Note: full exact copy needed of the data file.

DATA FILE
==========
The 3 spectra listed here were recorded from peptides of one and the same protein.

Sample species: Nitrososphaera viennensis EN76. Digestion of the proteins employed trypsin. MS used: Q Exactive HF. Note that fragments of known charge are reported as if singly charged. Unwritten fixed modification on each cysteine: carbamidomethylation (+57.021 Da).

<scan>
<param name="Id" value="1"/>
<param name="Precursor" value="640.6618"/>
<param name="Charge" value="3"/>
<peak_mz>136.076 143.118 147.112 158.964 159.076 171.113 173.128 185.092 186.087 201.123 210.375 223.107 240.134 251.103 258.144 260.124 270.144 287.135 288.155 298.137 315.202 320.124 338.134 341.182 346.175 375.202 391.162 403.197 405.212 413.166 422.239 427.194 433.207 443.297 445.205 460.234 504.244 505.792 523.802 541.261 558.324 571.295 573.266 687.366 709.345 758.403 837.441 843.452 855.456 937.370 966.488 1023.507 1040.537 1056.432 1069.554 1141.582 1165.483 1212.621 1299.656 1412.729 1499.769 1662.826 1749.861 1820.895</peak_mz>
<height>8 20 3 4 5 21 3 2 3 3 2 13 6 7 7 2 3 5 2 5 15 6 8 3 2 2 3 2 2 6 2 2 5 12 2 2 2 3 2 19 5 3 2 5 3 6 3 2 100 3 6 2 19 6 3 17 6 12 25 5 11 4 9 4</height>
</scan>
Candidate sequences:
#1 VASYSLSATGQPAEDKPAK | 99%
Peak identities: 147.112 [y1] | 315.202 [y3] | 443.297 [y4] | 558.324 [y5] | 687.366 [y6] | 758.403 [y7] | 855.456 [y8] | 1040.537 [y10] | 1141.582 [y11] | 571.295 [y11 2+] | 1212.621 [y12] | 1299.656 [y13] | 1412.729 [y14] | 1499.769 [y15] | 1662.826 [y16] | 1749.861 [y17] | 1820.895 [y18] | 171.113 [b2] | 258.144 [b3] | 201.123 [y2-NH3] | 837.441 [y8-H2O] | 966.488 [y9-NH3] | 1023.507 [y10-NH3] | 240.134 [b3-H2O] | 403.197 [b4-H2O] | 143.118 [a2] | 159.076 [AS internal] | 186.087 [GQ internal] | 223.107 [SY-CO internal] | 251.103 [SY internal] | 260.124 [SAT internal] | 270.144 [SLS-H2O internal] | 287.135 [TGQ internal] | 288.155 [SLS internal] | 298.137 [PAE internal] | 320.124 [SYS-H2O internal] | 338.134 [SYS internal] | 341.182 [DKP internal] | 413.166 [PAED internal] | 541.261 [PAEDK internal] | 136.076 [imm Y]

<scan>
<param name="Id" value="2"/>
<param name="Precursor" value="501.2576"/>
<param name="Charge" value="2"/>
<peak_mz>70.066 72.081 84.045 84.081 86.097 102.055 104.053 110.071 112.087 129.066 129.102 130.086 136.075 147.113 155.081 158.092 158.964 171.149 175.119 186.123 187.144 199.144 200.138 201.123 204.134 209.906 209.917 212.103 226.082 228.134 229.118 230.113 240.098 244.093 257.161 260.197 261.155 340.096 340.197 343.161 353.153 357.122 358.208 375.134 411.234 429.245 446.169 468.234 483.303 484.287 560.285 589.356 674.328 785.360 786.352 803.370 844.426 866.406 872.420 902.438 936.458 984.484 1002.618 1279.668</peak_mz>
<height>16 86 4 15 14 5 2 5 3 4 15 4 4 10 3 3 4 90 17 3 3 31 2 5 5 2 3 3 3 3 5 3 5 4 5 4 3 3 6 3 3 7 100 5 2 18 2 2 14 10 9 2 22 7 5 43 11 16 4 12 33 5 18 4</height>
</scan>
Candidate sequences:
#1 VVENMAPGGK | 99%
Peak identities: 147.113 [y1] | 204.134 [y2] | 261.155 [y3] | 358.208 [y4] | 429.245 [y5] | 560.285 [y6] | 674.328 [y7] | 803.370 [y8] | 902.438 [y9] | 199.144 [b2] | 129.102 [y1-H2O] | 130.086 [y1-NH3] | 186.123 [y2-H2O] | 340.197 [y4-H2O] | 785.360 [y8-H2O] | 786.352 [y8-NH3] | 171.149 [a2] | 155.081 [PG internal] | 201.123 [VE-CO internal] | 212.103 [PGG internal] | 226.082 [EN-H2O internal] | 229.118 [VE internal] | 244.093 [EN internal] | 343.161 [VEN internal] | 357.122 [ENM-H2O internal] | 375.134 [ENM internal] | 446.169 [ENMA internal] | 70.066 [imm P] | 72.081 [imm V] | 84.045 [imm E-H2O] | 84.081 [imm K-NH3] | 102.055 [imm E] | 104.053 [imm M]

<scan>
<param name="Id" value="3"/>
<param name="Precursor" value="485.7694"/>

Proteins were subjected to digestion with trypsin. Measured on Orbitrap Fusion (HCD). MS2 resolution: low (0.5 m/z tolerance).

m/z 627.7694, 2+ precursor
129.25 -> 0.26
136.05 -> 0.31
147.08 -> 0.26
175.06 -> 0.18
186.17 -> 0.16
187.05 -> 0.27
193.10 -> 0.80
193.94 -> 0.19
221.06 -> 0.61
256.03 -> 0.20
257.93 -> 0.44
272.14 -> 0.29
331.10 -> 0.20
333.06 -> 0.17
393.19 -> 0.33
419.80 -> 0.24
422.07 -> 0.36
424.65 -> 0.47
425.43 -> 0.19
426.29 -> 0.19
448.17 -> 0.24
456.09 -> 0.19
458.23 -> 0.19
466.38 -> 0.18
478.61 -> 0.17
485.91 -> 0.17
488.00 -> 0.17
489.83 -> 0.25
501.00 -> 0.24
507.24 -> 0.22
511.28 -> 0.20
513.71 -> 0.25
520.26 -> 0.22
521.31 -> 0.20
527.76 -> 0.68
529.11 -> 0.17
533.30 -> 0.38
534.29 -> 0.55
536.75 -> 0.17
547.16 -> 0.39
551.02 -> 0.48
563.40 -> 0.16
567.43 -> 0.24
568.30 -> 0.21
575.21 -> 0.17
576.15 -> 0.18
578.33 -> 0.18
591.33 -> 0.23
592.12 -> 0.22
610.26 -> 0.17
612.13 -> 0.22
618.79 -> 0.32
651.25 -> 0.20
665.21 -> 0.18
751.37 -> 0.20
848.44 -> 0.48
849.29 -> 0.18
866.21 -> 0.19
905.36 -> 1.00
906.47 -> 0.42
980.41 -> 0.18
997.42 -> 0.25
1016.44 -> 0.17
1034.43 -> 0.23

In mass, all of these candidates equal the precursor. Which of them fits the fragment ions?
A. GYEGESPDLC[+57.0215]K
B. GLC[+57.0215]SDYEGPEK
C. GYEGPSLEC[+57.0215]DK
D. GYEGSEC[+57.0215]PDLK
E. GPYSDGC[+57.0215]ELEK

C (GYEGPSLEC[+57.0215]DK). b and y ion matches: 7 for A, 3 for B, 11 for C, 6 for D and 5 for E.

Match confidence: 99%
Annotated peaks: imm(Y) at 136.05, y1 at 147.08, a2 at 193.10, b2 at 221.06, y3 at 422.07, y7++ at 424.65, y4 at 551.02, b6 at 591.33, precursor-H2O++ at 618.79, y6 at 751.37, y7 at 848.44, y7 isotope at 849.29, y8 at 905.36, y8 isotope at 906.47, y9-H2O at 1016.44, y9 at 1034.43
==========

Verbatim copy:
The 3 spectra listed here were recorded from peptides of one and the same protein.

Sample species: Nitrososphaera viennensis EN76. Digestion of the proteins employed trypsin. MS used: Q Exactive HF. Note that fragments of known charge are reported as if singly charged. Unwritten fixed modification on each cysteine: carbamidomethylation (+57.021 Da).

<scan>
<param name="Id" value="1"/>
<param name="Precursor" value="640.6618"/>
<param name="Charge" value="3"/>
<peak_mz>136.076 143.118 147.112 158.964 159.076 171.113 173.128 185.092 186.087 201.123 210.375 223.107 240.134 251.103 258.144 260.124 270.144 287.135 288.155 298.137 315.202 320.124 338.134 341.182 346.175 375.202 391.162 403.197 405.212 413.166 422.239 427.194 433.207 443.297 445.205 460.234 504.244 505.792 523.802 541.261 558.324 571.295 573.266 687.366 709.345 758.403 837.441 843.452 855.456 937.370 966.488 1023.507 1040.537 1056.432 1069.554 1141.582 1165.483 1212.621 1299.656 1412.729 1499.769 1662.826 1749.861 1820.895</peak_mz>
<height>8 20 3 4 5 21 3 2 3 3 2 13 6 7 7 2 3 5 2 5 15 6 8 3 2 2 3 2 2 6 2 2 5 12 2 2 2 3 2 19 5 3 2 5 3 6 3 2 100 3 6 2 19 6 3 17 6 12 25 5 11 4 9 4</height>
</scan>
Candidate sequences:
#1 VASYSLSATGQPAEDKPAK | 99%
Peak identities: 147.112 [y1] | 315.202 [y3] | 443.297 [y4] | 558.324 [y5] | 687.366 [y6] | 758.403 [y7] | 855.456 [y8] | 1040.537 [y10] | 1141.582 [y11] | 571.295 [y11 2+] | 1212.621 [y12] | 1299.656 [y13] | 1412.729 [y14] | 1499.769 [y15] | 1662.826 [y16] | 1749.861 [y17] | 1820.895 [y18] | 171.113 [b2] | 258.144 [b3] | 201.123 [y2-NH3] | 837.441 [y8-H2O] | 966.488 [y9-NH3] | 1023.507 [y10-NH3] | 240.134 [b3-H2O] | 403.197 [b4-H2O] | 143.118 [a2] | 159.076 [AS internal] | 186.087 [GQ internal] | 223.107 [SY-CO internal] | 251.103 [SY internal] | 260.124 [SAT internal] | 270.144 [SLS-H2O internal] | 287.135 [TGQ internal] | 288.155 [SLS internal] | 298.137 [PAE internal] | 320.124 [SYS-H2O internal] | 338.134 [SYS internal] | 341.182 [DKP internal] | 413.166 [PAED internal] | 541.261 [PAEDK internal] | 136.076 [imm Y]

<scan>
<param name="Id" value="2"/>
<param name="Precursor" value="501.2576"/>
<param name="Charge" value="2"/>
<peak_mz>70.066 72.081 84.045 84.081 86.097 102.055 104.053 110.071 112.087 129.066 129.102 130.086 136.075 147.113 155.081 158.092 158.964 171.149 175.119 186.123 187.144 199.144 200.138 201.123 204.134 209.906 209.917 212.103 226.082 228.134 229.118 230.113 240.098 244.093 257.161 260.197 261.155 340.096 340.197 343.161 353.153 357.122 358.208 375.134 411.234 429.245 446.169 468.234 483.303 484.287 560.285 589.356 674.328 785.360 786.352 803.370 844.426 866.406 872.420 902.438 936.458 984.484 1002.618 1279.668</peak_mz>
<height>16 86 4 15 14 5 2 5 3 4 15 4 4 10 3 3 4 90 17 3 3 31 2 5 5 2 3 3 3 3 5 3 5 4 5 4 3 3 6 3 3 7 100 5 2 18 2 2 14 10 9 2 22 7 5 43 11 16 4 12 33 5 18 4</height>
</scan>
Candidate sequences:
#1 VVENMAPGGK | 99%
Peak identities: 147.113 [y1] | 204.134 [y2] | 261.155 [y3] | 358.208 [y4] | 429.245 [y5] | 560.285 [y6] | 674.328 [y7] | 803.370 [y8] | 902.438 [y9] | 199.144 [b2] | 129.102 [y1-H2O] | 130.086 [y1-NH3] | 186.123 [y2-H2O] | 340.197 [y4-H2O] | 785.360 [y8-H2O] | 786.352 [y8-NH3] | 171.149 [a2] | 155.081 [PG internal] | 201.123 [VE-CO internal] | 212.103 [PGG internal] | 226.082 [EN-H2O internal] | 229.118 [VE internal] | 244.093 [EN internal] | 343.161 [VEN internal] | 357.122 [ENM-H2O internal] | 375.134 [ENM internal] | 446.169 [ENMA internal] | 70.066 [imm P] | 72.081 [imm V] | 84.045 [imm E-H2O] | 84.081 [imm K-NH3] | 102.055 [imm E] | 104.053 [imm M]

<scan>
<param name="Id" value="3"/>
<param name="Precursor" value="485.7694"/>

Proteins were subjected to digestion with trypsin. Measured on Orbitrap Fusion (HCD). MS2 resolution: low (0.5 m/z tolerance).

m/z 627.7694, 2+ precursor
129.25 -> 0.26
136.05 -> 0.31
147.08 -> 0.26
175.06 -> 0.18
186.17 -> 0.16
187.05 -> 0.27
193.10 -> 0.80
193.94 -> 0.19
221.06 -> 0.61
256.03 -> 0.20
257.93 -> 0.44
272.14 -> 0.29
331.10 -> 0.20
333.06 -> 0.17
393.19 -> 0.33
419.80 -> 0.24
422.07 -> 0.36
424.65 -> 0.47
425.43 -> 0.19
426.29 -> 0.19
448.17 -> 0.24
456.09 -> 0.19
458.23 -> 0.19
466.38 -> 0.18
478.61 -> 0.17
485.91 -> 0.17
488.00 -> 0.17
489.83 -> 0.25
501.00 -> 0.24
507.24 -> 0.22
511.28 -> 0.20
513.71 -> 0.25
520.26 -> 0.22
521.31 -> 0.20
527.76 -> 0.68
529.11 -> 0.17
533.30 -> 0.38
534.29 -> 0.55
536.75 -> 0.17
547.16 -> 0.39
551.02 -> 0.48
563.40 -> 0.16
567.43 -> 0.24
568.30 -> 0.21
575.21 -> 0.17
576.15 -> 0.18
578.33 -> 0.18
591.33 -> 0.23
592.12 -> 0.22
610.26 -> 0.17
612.13 -> 0.22
618.79 -> 0.32
651.25 -> 0.20
665.21 -> 0.18
751.37 -> 0.20
848.44 -> 0.48
849.29 -> 0.18
866.21 -> 0.19
905.36 -> 1.00
906.47 -> 0.42
980.41 -> 0.18
997.42 -> 0.25
1016.44 -> 0.17
1034.43 -> 0.23

In mass, all of these candidates equal the precursor. Which of them fits the fragment ions?
A. GYEGESPDLC[+57.0215]K
B. GLC[+57.0215]SDYEGPEK
C. GYEGPSLEC[+57.0215]DK
D. GYEGSEC[+57.0215]PDLK
E. GPYSDGC[+57.0215]ELEK

C (GYEGPSLEC[+57.0215]DK). b and y ion matches: 7 for A, 3 for B, 11 for C, 6 for D and 5 for E.

Match confidence: 99%
Annotated peaks: imm(Y) at 136.05, y1 at 147.08, a2 at 193.10, b2 at 221.06, y3 at 422.07, y7++ at 424.65, y4 at 551.02, b6 at 591.33, precursor-H2O++ at 618.79, y6 at 751.37, y7 at 848.44, y7 isotope at 849.29, y8 at 905.36, y8 isotope at 906.47, y9-H2O at 1016.44, y9 at 1034.43